Congressional candidate Elise Stefanik's campaign has responded to a recent accusation made by Matt Doheny, her rival in the June 24 Republican primary.
Doheny called Stefanik a "Washington, D.C. insider" in a Enterprise story published Saturday.
"Sending somebody from Washington to fix Washington makes no sense," Doheny told the Enterprise.
Charlotte Guyett, Stefanik's campaign press secretary, shot back Monday.
"Elise got in this race last summer and has earned the overwhelming support of the Republican county committees, the Conservative party, and numerous grassroots groups," Guyett wrote by email. "Multi-millionaire Matt Doheny is a political opportunist who ran and lost twice, and is trying again to buy his way into Congress. His negative attacks failed before and Republican voters will reject them in June."
Doheny was the Republican nominee in 2010 and 2012 for the North Country congressional district, which in 2010 was called New York's 23rd and by 2012 was realigned and renamed the 21st. Both times he lost narrowly to Plattsburgh Democrat Bill Owens. Doheny decided to run again this year after Owens announced in January that he wouldn't seek re-election.
Guyett also answered questions about Stefanik's residence. Guyett said Stefanik owns 20 percent of a rental unit in Washington that is an "investment property." Stefanik lived in Washington after graduating from college in 2006. While in Washington, Stefanik was a staffer to George W. Bush and a debate director for vice presidential candidate Paul Ryan, who is also a congressman.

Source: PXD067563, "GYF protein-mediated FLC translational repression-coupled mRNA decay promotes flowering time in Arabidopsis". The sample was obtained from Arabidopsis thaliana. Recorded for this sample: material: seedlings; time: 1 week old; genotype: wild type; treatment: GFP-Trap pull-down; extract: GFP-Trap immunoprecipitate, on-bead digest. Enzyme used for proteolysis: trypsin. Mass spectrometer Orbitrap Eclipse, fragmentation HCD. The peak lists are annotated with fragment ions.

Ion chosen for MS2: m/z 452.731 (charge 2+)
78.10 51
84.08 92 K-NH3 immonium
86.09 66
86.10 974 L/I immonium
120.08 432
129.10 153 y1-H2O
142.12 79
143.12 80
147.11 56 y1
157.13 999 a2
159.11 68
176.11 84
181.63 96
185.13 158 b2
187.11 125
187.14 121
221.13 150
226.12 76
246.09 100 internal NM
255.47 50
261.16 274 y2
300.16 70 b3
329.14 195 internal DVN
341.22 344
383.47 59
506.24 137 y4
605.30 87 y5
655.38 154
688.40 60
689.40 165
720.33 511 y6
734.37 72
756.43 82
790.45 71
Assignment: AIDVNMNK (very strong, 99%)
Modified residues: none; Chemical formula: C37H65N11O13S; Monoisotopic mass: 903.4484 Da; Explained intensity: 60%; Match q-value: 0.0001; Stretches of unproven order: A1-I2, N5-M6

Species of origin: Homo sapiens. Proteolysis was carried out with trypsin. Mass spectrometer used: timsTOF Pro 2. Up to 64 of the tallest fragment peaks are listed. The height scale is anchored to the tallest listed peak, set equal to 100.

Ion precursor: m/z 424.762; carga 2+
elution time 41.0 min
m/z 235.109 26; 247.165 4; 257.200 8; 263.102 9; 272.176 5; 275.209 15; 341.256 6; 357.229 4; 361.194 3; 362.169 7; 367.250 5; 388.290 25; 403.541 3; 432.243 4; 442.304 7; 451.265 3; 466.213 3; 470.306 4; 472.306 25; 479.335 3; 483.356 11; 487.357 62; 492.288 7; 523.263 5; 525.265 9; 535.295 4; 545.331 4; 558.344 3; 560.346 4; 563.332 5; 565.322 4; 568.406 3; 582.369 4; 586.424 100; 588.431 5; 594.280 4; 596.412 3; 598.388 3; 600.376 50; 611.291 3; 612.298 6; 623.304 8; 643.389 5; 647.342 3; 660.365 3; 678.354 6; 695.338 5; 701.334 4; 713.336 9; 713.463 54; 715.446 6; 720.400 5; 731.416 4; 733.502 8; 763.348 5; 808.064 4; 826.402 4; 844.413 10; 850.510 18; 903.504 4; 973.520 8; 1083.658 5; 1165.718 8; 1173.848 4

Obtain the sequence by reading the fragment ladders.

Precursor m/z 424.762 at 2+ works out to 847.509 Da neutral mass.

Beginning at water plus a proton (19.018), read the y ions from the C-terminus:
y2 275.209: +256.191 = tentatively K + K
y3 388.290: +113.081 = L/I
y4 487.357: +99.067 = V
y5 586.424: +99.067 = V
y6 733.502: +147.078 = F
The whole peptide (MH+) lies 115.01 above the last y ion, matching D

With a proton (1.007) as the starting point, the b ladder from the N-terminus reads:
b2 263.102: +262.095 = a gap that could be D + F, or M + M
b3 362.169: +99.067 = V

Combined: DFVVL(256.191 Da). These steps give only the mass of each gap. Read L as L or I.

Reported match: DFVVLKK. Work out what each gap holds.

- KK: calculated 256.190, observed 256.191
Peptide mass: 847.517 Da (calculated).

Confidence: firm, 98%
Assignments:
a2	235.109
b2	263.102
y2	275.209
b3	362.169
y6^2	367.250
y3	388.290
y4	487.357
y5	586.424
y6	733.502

Stefanik hosted a fundraiser there for Minnesota Gov. Tim Pawlenty after his failed presidential campaign, in order to pay back his campaign debt, according to Politico.
The Hill reports that Stefanik's townhouse accrued $4,316.71 in penalties and interest due to late property tax payments between 2011 and 2013.
Stefanik moved to Willsboro full-time in 2013 to work at her family's plywood business located outside of Albany, and soon after that she started campaigning in her run for Congress. Guyett said Stefanik always voted in New York and considers Willsboro her primary residence. A deed to Stefanik's Willsboro home is registered with her mother Melanie Stefanik, according to the Essex County's real property and clerk's offices.
"Elise's family has owned the same home in Willsboro since she was 3 years old," Guyett wrote. "She spent a significant part of her upbringing here and while she had opportunities to be the first in her family to graduate from college and work in Washington."
On Tuesday, Doheny continued to challenge his opponents to sign the Americans for Tax Reform's Taxpayer Protection Pledge.
"It's a simple pledge not to raise taxes, and it's a pledge I have taken proudly," Doheny wrote in a press release. "Instead of a commitment not to raise taxes, we hear double talk and obfuscation."
Stefanik announced Tuesday she would not sign the tax pledge.
"That is why I will only make one pledge during the course of my campaign and that pledge is to you, the people of this district," Stefanik wrote. "Unlike other candidates in this race, I will not sign a pledge from any Washington DC based special interest group."
Americans for Tax Reform, founded and led by anti-tax activist Grover Norquist, joined in the criticism, posting an article on its homepage Tuesday headlined, "Elise Stefanik Leaves the Door Open to Higher Taxes."
Also on the ballot to succeed Owens will be Aaron Woolf of Elizabethtown and Manhattan, a Democrat, and the Green Party's Matt Funiciello of Glens Falls. Stephen Burke of Macomb was recently bumped from the Democratic primary ballot after the state Board of Elections dismissed some of his petition signatures, but he is appealing that decision in court. His hearing began this week and is to resume on Thursday, according to the Post-Star of Glens Falls.
Contact Matthew Turner at 518-891-2600 ext. 25 or firstname.lastname@example.org.